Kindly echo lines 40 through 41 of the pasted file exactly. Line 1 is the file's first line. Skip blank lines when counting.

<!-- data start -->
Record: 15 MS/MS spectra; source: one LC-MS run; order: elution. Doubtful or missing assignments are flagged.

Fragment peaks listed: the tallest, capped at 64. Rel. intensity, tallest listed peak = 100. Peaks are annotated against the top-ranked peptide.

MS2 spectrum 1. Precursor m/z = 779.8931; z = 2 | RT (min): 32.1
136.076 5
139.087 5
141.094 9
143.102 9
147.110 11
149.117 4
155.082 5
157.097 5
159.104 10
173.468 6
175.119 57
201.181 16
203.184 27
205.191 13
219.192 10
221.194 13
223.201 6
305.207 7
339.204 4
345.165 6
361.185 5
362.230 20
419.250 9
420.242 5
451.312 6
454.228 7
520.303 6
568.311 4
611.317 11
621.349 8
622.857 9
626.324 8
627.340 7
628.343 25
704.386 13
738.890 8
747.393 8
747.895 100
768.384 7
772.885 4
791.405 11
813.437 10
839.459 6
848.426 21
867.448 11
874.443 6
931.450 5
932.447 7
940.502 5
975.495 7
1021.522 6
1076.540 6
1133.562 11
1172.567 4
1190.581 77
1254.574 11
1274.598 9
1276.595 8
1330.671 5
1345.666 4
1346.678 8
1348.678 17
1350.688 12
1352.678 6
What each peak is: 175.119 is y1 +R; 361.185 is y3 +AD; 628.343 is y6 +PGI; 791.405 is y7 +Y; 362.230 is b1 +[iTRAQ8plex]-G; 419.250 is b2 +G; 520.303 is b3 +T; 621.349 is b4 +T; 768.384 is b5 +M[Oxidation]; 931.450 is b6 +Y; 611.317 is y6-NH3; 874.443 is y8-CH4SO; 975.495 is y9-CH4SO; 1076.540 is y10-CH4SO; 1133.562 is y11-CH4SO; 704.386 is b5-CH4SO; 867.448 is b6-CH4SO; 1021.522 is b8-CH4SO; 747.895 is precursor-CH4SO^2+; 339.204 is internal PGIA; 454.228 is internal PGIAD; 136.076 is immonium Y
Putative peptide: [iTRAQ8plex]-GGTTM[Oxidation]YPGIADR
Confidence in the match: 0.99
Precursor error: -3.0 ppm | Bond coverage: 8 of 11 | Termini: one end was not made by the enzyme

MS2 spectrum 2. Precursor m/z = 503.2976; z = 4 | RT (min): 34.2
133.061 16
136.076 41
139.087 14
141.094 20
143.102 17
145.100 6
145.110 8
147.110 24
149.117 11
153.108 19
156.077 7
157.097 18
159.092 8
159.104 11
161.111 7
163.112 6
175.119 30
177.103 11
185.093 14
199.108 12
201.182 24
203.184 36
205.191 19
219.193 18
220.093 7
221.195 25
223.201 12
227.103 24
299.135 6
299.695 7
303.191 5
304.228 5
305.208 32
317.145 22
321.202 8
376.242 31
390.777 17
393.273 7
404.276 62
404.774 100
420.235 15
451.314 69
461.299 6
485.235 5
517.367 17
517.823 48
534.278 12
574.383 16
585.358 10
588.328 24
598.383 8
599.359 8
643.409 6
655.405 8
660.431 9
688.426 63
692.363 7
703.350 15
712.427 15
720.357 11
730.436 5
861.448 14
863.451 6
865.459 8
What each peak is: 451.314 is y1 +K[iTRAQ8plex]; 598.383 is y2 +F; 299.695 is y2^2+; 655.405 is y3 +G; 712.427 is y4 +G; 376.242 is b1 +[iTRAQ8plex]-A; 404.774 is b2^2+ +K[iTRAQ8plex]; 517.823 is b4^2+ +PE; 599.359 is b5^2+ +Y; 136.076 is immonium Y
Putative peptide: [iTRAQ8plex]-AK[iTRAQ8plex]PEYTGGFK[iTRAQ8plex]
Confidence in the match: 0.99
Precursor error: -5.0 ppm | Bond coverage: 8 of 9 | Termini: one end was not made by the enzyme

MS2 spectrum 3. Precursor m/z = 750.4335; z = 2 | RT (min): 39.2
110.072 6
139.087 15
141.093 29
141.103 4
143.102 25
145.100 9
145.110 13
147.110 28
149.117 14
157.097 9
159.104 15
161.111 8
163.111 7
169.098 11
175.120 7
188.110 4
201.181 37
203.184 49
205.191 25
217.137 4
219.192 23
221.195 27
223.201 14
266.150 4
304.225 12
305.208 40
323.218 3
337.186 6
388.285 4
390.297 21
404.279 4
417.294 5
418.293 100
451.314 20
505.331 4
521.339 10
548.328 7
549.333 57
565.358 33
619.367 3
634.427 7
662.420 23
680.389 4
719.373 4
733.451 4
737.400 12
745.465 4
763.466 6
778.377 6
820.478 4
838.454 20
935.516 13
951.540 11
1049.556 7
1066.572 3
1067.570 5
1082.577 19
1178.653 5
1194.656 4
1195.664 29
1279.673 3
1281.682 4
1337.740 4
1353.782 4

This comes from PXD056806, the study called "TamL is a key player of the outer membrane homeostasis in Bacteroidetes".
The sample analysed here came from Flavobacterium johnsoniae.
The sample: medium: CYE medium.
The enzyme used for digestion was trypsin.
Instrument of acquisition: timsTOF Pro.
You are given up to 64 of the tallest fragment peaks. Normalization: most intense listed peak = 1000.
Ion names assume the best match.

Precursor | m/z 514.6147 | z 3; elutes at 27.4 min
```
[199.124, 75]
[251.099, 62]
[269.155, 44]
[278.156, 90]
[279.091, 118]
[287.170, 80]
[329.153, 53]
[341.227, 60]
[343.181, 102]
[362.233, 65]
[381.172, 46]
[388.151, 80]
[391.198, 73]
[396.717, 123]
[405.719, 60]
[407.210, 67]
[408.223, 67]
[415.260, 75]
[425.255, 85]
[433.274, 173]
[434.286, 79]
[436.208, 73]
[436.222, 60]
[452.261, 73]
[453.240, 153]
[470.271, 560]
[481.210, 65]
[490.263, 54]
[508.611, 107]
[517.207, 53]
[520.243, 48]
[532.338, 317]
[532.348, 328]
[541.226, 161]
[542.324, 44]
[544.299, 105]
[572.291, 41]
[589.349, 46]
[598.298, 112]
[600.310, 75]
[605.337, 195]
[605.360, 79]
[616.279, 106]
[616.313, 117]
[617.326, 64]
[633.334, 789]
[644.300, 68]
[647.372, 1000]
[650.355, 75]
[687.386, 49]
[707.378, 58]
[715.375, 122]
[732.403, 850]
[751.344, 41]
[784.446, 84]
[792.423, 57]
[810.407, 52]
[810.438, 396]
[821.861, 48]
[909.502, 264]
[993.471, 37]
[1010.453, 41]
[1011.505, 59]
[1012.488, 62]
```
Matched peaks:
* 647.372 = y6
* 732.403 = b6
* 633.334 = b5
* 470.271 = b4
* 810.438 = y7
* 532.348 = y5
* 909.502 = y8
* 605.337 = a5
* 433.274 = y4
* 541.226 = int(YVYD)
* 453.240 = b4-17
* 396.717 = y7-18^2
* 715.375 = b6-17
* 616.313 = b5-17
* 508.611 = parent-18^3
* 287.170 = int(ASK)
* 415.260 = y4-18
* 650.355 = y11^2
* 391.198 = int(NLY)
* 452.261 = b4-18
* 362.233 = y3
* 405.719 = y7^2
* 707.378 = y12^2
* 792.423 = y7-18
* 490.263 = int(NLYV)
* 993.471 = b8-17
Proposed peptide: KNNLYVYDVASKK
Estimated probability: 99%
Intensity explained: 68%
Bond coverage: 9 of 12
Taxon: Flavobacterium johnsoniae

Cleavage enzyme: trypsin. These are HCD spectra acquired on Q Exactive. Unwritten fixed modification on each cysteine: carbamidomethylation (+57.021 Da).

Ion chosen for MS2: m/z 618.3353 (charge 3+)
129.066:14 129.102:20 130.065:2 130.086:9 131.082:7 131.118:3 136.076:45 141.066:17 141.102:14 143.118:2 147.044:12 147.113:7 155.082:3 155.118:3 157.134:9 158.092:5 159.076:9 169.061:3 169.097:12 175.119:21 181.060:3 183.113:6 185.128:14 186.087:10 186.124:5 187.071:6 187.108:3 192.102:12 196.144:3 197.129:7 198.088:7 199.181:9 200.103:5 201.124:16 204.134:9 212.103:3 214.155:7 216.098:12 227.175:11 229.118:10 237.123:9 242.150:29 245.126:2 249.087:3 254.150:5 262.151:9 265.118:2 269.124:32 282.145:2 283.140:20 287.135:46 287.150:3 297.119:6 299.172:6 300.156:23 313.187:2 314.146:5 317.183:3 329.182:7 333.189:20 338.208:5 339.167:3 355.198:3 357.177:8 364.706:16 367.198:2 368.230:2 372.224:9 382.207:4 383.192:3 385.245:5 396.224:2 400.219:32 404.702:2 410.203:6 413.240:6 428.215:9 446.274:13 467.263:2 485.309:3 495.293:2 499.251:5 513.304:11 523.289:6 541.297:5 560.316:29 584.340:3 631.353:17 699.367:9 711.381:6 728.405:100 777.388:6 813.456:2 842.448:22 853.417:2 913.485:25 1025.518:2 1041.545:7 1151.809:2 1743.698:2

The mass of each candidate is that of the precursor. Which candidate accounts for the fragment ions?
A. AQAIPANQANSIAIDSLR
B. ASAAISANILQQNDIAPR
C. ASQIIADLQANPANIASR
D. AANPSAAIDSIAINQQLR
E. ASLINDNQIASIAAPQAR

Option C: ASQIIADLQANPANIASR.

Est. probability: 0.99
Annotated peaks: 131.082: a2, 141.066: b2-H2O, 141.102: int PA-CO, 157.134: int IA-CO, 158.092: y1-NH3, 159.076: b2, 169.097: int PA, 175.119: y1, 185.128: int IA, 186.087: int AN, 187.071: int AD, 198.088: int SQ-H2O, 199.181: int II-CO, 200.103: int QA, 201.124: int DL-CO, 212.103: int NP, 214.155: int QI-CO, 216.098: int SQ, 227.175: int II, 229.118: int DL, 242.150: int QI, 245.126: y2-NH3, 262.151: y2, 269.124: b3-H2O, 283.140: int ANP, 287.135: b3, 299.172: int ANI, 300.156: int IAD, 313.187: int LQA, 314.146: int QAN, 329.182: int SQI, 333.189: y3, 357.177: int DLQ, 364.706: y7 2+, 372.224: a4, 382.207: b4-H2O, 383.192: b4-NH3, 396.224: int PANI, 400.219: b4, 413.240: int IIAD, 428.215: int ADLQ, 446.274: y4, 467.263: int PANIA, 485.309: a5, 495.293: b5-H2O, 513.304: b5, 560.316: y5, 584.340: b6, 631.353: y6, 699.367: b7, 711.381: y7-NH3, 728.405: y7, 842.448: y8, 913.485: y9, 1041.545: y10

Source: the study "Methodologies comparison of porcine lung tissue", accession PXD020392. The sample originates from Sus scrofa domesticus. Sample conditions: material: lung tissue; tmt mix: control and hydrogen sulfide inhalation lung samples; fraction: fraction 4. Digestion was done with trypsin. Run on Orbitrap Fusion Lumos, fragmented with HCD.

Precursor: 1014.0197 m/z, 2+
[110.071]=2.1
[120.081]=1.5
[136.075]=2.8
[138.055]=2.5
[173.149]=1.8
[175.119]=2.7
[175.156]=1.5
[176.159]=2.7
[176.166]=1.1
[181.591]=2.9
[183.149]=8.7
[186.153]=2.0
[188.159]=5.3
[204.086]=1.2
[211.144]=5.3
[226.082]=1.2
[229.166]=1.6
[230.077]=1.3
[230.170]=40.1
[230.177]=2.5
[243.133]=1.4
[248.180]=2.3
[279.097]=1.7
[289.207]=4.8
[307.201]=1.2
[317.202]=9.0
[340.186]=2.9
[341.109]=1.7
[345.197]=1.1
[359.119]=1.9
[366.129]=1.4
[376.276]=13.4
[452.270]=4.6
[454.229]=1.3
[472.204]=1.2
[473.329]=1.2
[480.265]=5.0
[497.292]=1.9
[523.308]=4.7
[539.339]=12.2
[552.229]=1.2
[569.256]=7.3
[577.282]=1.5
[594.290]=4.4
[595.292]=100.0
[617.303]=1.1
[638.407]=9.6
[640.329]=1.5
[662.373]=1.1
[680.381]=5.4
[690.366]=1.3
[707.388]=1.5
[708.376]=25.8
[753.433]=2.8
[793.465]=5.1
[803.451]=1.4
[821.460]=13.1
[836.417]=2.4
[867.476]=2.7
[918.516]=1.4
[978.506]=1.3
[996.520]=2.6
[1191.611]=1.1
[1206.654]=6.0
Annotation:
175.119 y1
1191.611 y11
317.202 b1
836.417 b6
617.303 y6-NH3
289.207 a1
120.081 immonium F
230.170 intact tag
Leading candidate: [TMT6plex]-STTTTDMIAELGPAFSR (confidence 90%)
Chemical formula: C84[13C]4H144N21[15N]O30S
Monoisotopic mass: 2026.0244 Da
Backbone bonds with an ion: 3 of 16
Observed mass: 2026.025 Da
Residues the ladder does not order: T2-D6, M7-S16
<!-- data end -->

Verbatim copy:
747.393 8
747.895 100